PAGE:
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  1. As a rule it is wise to have a sheet of something under the job. Ply, aluminium, MDF, Tufnol etc. This can be bolted or clamped to the bed without the clamps interfering with the cutting. Double sided tape is very useful for holding the sheet being cut onto this. For metal I use the Diall stuff and use a hair dryer to get it unstuck afterwards. Maybe something less grippy for plastic but I have not done much of that.
  2. I think the best advice is not to worry about the number of flutes and just get on with doing some milling. One day you might need to care but for now you really don't. Whether a cutter can plunge does matter, of course and it's worth buying ones that can do this. Did you also know there are single flute cutters?.... and reasons why they work better for some jobs... but again, to get started with an MF70 it really doesn't matter. Bigger diameter mills snap far less frequently, so use the 2mm and 3mm cutters while you are learning. Make sure you have some spares in hand
  3. The X and Y axes are finished and have done plenty of good work cutting out bits for the O2. @justin1985 the reason I made my own motor mounts was to allow the MF70 to be swapped quickly between manual mode and CNC. It works as intended and I can swap in about 5 minutes. For quick, simple milling jobs I prefer manual mode. Happy to share the details if you are interested. You may need another machine to make the bits though The Z axis is a lower priority and is not done yet. I did do a mockup using an offcut of laminate flooring and bits robbed from the other axes to
  4. Likewise - mine does the job I need. There is a pretty big jump in price and size when you look at alternatives so I have no plans to change it. Incremental improvements, however, are well worth a look.
  5. Not weird at all. Same person doing the asking My standard spindle has about 2.5 thou runout measured on a cutter shank in the (Proxxon) collet. There are other reports online of circa 3 thou runout on the Proxxon spindle. The problem with this is several-fold. Firstly you get a cut that is oversize (3 thou is a fair percentage for a 1mm cutter). This error does manifest itself if using CNC to cut out shapes (and can be compensated by fudging the cutter diameter when generating g code). Secondly there is a high probability that you will only be cutting on one flute instead of the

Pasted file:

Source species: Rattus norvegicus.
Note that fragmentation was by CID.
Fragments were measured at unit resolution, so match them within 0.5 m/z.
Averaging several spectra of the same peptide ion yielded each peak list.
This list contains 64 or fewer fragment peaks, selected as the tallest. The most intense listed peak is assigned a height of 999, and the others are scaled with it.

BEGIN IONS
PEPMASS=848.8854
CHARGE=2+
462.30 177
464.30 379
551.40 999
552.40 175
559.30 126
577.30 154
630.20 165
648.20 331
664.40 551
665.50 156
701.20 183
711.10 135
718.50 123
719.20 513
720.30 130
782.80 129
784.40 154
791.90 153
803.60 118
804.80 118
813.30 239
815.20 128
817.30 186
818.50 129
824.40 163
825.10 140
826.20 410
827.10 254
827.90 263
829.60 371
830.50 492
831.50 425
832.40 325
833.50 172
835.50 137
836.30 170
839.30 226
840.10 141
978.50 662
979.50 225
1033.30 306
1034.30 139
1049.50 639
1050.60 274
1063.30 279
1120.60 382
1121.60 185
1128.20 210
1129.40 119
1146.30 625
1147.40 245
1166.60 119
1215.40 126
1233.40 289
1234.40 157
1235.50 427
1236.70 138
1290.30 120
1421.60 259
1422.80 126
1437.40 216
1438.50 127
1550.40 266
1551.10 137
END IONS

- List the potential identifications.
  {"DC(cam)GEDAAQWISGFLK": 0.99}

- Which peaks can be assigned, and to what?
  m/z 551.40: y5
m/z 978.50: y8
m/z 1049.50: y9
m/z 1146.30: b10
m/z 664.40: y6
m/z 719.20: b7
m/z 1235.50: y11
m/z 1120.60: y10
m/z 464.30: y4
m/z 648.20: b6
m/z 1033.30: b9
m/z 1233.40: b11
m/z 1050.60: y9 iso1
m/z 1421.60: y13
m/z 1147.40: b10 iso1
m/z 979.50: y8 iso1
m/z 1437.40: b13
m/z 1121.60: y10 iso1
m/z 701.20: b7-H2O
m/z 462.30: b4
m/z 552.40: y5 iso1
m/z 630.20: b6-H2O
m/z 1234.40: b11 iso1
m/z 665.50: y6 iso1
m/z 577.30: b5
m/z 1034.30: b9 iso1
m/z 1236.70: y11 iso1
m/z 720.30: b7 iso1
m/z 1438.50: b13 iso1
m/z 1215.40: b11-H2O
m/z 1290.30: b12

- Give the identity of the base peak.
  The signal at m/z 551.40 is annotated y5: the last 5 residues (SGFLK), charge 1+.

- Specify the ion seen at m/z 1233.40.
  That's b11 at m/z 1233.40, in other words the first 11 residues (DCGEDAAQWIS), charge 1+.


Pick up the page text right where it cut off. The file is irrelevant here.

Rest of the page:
6. I'd suggest starting with a rewheeled 'N' loco and saving the full loco kit build until later. Then you will have something up and running quickly with which you can test your track and electrics.
  7. Could you do the black circles with a fine marker pen with the wheels turning in a lathe/drill/loco ?
  8. Good stuff Pix. Glad you are keeping up the work rate. I especially like the DMU nose - always good to see how people tackle tricky design issues and those cab window surrounds coinciding with the angles on the nose definitely come into that category.
  9. I reckon if you shift over to a different L&B then you will keep the RTR folks at bay for a while longer https://www.youtube.com/watch?v=ZjBKQlr9fSs The donkey at 1:12 is *NOT* happy! I do like a tin turtle too Oh... don't mind me... the randomness is quite an accurate reflection of the contents of my real workbench anyway.
  10. Thanks Tim and thanks for the postings about your loco builds which have definitely helped me with the O2. I do like a bit of L&B and am particularly glad that a short stretch has reopened and we can ride in restored coaches and admire the Exmoor scenery. I like my own narrow gauge models in 16mm scale with actual steam though
  11. You have the 16T kit from the Association - plastic body and etched chassis. Personally I'm a fan of this kit and have built several of them in different variations (top doors or not, bottom doors or not, different brake designs etc.). I generally scrape the insides of the sides to taper them a bit so that the top edges look thinner and add some 5 thou plastikard fillets on tops of the corners to complete the corner strengtheners. The slots in the sides are a nice touch. I'm not 100% sure about their later condition but I suspect you should probably delete the tiebars b
  12. Gosh... five! That's a vote of confidence. I hopefully have one on the way with completely wrong bogie centres which will need some stretching. Ian Morgan's post on t'other thread reminded me of another thing... I wonder if we will get to pay extra for import taxes and then service charges on top to for the privilege of having said taxes collected from us. I've had that happen before now with an order from the US but it seems pretty random.
  13. From https://en.wikipedia.org/wiki/British_Rail_Class_121 - 8'6 bogies and 46'6 pivot centres I notice they have some Green Max in stock too. Historically this brand had better answers for 1st gen DMUs. The product numbers seem now to be in the 57xx range and most of the listings dont quote the bogie wheelbase but maybe there is hope for a 17mm or 17.5mm wheelbase bogie one day? ... or maybe they have moved on to making GWR Pannier tanks now?
  14. MinerChris needed to install a replacement Tramfabriek motor in his 122 to get it to run properly. They seem to do quite a trade in them so maybe factor two new motors into your sums
  15. Lovely job Jim. Good to see it is now in revenue earning service. Onwards to the next project now then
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